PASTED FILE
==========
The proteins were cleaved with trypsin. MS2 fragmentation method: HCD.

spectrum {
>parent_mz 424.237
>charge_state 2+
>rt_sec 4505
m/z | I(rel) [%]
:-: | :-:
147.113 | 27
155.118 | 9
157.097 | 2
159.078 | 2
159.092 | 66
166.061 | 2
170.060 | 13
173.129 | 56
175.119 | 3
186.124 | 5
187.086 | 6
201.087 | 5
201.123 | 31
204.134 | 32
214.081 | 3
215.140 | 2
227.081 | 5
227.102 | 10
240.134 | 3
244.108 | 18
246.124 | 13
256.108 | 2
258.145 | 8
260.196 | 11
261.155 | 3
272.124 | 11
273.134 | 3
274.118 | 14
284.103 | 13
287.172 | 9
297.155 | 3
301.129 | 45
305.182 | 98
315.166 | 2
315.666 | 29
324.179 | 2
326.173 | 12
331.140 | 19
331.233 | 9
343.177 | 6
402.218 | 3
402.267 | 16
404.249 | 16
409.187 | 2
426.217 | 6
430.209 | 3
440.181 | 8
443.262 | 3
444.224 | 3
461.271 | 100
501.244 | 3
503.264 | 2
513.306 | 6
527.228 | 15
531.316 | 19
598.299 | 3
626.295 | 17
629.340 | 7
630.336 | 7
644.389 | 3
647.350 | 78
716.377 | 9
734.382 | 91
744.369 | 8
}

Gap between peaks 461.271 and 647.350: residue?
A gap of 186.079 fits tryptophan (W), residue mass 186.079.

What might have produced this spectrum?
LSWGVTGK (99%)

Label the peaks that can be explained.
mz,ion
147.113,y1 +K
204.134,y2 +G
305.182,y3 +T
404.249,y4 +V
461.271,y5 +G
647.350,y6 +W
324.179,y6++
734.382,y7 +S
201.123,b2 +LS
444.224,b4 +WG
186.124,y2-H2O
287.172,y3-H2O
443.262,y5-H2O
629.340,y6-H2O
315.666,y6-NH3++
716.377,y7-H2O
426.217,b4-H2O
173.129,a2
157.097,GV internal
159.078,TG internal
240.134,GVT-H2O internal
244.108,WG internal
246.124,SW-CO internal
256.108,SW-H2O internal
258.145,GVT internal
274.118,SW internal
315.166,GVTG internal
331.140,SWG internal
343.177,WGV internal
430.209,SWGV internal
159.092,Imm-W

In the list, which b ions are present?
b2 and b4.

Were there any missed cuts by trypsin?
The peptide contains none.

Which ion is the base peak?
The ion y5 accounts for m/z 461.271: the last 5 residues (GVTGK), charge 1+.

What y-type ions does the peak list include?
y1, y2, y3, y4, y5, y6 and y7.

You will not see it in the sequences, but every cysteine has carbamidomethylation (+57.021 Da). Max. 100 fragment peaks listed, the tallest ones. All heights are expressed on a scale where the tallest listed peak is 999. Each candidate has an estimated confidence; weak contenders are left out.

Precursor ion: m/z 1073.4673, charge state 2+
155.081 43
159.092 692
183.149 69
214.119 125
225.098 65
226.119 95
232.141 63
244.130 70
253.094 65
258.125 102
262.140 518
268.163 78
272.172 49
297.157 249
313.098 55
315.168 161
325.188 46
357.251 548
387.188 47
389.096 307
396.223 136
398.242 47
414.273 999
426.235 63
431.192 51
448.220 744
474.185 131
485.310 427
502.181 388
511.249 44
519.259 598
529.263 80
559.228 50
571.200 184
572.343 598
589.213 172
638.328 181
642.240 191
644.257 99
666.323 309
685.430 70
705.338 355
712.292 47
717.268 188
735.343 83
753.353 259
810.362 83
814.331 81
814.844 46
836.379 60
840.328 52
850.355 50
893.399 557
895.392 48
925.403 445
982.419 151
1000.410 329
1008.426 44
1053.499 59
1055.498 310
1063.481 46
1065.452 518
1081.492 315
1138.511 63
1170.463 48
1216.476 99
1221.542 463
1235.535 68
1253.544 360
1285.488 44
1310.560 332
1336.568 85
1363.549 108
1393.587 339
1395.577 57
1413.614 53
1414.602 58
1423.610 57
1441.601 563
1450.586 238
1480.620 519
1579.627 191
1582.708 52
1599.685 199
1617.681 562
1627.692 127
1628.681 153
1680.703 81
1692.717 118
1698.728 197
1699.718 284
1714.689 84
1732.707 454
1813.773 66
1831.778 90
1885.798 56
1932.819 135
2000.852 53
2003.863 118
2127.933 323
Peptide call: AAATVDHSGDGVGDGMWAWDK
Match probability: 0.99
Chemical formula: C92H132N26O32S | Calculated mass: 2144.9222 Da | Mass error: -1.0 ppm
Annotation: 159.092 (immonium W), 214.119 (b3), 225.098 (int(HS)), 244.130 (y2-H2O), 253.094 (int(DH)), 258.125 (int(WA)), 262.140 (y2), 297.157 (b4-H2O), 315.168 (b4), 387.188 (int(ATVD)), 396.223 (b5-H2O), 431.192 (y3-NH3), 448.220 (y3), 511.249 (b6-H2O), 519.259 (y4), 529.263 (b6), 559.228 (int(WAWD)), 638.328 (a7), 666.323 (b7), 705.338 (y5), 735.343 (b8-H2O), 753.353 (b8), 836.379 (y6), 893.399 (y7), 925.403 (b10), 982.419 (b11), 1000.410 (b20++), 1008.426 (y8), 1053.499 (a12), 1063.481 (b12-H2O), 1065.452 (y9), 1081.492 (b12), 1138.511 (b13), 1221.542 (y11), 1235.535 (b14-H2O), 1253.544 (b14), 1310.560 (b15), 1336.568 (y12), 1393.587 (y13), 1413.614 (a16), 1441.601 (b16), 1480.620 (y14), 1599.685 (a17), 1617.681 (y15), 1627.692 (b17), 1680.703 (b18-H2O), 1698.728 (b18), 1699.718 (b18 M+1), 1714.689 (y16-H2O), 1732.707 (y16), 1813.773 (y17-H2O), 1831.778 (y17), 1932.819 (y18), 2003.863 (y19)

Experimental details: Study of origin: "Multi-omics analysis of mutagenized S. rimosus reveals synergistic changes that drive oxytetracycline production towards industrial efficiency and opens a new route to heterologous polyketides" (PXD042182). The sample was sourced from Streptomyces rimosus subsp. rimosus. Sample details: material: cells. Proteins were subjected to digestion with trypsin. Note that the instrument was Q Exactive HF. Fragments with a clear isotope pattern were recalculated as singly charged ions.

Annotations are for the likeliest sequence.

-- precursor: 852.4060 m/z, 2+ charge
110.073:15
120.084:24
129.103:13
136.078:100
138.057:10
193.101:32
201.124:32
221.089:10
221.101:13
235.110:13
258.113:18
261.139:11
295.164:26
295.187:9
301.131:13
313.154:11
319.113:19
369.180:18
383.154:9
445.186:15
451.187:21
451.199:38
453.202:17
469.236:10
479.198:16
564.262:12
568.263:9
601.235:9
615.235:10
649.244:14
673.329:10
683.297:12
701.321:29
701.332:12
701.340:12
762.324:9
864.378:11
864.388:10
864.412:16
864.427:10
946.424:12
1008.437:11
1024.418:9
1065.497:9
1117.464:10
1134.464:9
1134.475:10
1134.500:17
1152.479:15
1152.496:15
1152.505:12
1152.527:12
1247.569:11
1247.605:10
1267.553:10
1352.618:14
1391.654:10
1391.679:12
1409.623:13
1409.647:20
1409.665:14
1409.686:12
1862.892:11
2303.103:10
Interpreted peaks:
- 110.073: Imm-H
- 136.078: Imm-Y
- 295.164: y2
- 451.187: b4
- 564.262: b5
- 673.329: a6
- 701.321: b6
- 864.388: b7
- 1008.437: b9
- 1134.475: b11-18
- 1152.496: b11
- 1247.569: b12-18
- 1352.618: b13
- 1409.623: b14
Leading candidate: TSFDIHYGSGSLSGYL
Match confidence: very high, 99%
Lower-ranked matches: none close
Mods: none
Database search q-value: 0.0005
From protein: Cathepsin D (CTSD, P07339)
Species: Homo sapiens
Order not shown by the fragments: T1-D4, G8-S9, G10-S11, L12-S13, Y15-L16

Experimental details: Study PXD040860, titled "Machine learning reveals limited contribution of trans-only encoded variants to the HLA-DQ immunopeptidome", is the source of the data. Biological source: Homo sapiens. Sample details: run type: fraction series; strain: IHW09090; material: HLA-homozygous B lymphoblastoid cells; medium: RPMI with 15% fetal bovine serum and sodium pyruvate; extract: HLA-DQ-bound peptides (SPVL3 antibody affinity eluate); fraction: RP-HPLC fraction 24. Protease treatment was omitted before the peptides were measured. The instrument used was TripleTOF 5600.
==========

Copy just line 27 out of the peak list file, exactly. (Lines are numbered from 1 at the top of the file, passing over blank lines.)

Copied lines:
244.108 | 18